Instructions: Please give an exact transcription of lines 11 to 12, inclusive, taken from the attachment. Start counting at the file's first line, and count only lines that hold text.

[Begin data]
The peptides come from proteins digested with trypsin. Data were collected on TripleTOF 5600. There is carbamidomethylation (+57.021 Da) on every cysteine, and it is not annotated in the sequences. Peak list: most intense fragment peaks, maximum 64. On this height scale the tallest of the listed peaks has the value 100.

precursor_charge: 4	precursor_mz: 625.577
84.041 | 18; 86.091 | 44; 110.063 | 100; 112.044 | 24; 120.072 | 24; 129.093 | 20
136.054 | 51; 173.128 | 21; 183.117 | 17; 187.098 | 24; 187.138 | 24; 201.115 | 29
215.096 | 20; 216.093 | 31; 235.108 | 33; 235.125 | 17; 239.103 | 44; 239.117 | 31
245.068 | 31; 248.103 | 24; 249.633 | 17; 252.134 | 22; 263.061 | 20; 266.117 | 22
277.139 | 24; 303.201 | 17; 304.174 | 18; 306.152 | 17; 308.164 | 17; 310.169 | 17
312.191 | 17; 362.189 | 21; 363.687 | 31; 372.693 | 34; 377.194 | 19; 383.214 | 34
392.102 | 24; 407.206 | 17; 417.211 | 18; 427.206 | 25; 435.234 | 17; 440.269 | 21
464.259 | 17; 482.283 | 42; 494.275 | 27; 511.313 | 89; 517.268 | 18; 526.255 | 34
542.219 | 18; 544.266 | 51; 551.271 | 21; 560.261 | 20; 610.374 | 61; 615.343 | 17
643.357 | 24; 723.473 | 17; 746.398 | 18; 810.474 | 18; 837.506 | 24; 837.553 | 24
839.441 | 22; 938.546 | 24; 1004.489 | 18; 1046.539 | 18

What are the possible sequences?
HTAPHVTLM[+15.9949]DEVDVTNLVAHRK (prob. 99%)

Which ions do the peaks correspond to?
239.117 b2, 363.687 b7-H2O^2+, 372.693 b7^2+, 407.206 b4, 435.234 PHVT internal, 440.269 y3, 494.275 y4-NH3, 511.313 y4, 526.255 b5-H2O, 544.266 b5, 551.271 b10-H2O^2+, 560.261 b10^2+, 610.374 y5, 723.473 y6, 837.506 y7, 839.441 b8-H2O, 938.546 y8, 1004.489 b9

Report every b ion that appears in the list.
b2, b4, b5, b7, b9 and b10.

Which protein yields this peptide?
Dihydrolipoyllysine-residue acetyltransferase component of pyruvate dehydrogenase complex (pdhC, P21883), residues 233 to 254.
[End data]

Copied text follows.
542.219 | 18; 544.266 | 51; 551.271 | 21; 560.261 | 20; 610.374 | 61; 615.343 | 17
643.357 | 24; 723.473 | 17; 746.398 | 18; 810.474 | 18; 837.506 | 24; 837.553 | 24